There are three orbital features that combine to shape the Earth’s natural climate cycles, known as the Milankovitch cycles.
- 1 The Orbital Cycles
- 2 Earth’s Axial Basics
- 3 Long-Term Variations in Climate
- 4 Climate Change
- 5 References
- 6 Disclaimer
- 7 Related Posts
The Orbital Cycles
As well as the annual summer-winter climate changes we can experience, there are three long-duration cycles that combine to shape the Earth’s natural climate that extend over thousands of years. These are known as the Milankovitch cycles.
They consist of:
- Earth’s changing axial tilt relative to the orbital plane (obliquity): 41k years
- The changing direction of Earth’s tilt over time (precession): 26k years
- The changing shape of its Earth’s orbit (eccentricity): 95k years.
The cycles will alter over time as the moon moves away from the Earth.
Earth’s Axial Basics
To understand the long-term climate effects, it might help to understand the daily and annual effects of Earth’s rotational axis.
What is an Orbital Plane?
The directions and angles used in this article will often be made with respect to Earth’s orbital plane.
Due to the way a solar system forms, all of it’s planets would normally be in the same orbital plane and orbit in the same direction. The majority of its material would be distributed as a disk.
If you were to imagine a line connecting the centre of the Earth with the centre of the Sun, the line would be on the orbital plane.
The Axial Tilt
Earth’s axis is inclined by 23.5° with respect to its orbital plane; it’s held steady by the moon and it points in the same direction throughout the year with respect to the solar system. However, the angle between the direction of the axial tilt and the direction towards the sun from earth changes continually as the Earth moves along its orbit.
To illustrate how the earth’s tilt affects the night and day cycle, here are three schematic diagrams showing London, UK at a latitude of 51.5°. The orbital plane isn’t shown but would be a horizontal line passing through the centre.
In these diagrams, ‘above’ and ‘side’ are relative to the orbit of the Earth around the sun. Fig-1 is illuminated by the sun offscreen to the left while fig-2 and fig-3 are illuminated from the right.
Annual Variation in Lighting
In winter, the sun is lower in the sky. Refer to fig-4: the latitude of London plus the axial tilt is 75° and the sun will appear 15° above the horizon at its highest point in mid-winter.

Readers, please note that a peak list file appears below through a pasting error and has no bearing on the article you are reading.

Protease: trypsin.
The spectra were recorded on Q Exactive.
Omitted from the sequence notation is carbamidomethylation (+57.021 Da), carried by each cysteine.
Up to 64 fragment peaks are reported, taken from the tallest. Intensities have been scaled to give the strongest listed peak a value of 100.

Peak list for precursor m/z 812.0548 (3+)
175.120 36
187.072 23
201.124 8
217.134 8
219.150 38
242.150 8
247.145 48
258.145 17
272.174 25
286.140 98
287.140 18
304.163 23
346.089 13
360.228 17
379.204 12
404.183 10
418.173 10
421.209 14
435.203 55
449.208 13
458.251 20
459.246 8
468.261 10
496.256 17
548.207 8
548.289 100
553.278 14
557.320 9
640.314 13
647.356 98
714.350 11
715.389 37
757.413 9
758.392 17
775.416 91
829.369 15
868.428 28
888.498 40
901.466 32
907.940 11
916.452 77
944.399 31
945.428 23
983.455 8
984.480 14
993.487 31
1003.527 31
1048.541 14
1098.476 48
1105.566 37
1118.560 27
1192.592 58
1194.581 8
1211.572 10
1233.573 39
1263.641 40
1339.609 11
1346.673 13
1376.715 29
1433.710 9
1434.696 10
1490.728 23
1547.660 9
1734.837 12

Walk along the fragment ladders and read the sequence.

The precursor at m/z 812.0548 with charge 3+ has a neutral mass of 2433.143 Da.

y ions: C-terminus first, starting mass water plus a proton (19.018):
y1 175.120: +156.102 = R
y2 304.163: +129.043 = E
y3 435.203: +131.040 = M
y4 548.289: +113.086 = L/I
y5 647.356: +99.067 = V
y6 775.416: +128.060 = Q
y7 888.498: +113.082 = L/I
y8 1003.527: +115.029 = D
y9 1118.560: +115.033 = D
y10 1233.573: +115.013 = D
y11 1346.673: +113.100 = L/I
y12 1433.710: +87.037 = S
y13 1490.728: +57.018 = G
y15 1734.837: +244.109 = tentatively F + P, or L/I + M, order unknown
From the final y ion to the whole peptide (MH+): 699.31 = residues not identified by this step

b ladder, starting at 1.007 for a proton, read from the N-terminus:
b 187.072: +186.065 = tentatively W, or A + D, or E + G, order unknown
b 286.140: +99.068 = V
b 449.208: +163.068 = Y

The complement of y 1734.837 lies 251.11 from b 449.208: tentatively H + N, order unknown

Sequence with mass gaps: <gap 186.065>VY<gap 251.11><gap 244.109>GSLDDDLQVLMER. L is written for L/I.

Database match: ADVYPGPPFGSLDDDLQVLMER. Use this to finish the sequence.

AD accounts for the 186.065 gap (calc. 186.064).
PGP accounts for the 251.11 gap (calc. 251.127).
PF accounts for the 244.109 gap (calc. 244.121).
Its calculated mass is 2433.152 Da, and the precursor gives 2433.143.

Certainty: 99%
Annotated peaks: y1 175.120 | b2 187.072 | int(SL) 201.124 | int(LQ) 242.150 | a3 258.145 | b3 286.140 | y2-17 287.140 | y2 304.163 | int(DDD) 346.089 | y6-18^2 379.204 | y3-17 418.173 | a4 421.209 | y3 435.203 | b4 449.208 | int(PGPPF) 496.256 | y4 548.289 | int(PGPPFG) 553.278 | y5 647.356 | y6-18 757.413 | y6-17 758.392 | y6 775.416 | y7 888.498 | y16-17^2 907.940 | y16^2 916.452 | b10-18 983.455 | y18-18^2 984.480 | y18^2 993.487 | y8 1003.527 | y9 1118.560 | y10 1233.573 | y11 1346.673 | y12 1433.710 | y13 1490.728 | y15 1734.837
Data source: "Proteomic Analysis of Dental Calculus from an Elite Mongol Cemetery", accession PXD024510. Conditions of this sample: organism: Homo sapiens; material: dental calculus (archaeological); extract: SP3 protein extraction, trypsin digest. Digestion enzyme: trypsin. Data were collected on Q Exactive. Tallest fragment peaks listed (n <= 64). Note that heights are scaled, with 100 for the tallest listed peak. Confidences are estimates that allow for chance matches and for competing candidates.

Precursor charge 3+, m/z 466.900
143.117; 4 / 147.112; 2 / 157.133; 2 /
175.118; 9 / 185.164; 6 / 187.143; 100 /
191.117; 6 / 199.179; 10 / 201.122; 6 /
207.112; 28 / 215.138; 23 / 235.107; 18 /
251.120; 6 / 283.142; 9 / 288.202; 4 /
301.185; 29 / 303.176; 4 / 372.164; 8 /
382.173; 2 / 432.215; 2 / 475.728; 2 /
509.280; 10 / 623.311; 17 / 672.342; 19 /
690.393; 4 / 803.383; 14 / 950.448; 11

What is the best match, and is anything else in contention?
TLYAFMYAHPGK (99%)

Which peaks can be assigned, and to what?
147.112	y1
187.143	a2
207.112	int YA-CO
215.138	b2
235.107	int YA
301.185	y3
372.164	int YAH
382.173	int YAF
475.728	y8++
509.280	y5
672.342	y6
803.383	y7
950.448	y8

In summer, the sun is higher in the sky. Refer to fig-5: the latitude of London minus the axial tilt is 28° and the sun will appear 62° above the horizon at its highest point in mid-summer.
From the point of view of the London householder in fig-6, the winter sun penetrates more deeply into the house than the summer sun.
Since earth’s tilt is responsible for the summer and winter extremes, averaging those angles should lead us back to the tilt angle, and we can use this to check our figures. Take the difference of the angles of the summer and winter sun and divide by 2:
((62° – 15°) / 2) = (47° / 2) = 23.5°
Note: The calculations shown here are approximations assuming that the Earth is a perfect sphere. It’s not, the spin throws the equator outward slightly, making the actual shape an oblate spheroid. Actual measurements of the angle of the suns rays are in the range 15.1° to 61.9°.
Why is the Winter Sun Different?
Continuing to use London as the example location, the winter sun’s rays traverse 3.4 times more atmosphere than do the summer sun’s rays. If the air is filled with dust or moisture, more of the light and energy will be dispersed leaving a cooler and milkier appearance than in summer.
In addition, when the winter sun reaches level ground, the illuminated area is 3.4 times larger, therefore cooler and dimmer.
Long-Term Variations in Climate
Milankovitch was a Serbian scientist who contributed the reasoning for Earth’s long-term climate variations. He founded planetary climatology.
The Changing Axial Tilt (Obliquity)
Over a long period of time, the axial tilt slowly wobbles by ±1.2°. At the Earths surface, the latitudes would rotate north and south relative to the orbital plane by approximately ±133 kilometres (±83 miles).
- The tilt ranges between 22.1 to 24.5 degrees
- The tilt cycles through the range every 41,000 years
- We are currently at 23.5 degrees, near the middle of the range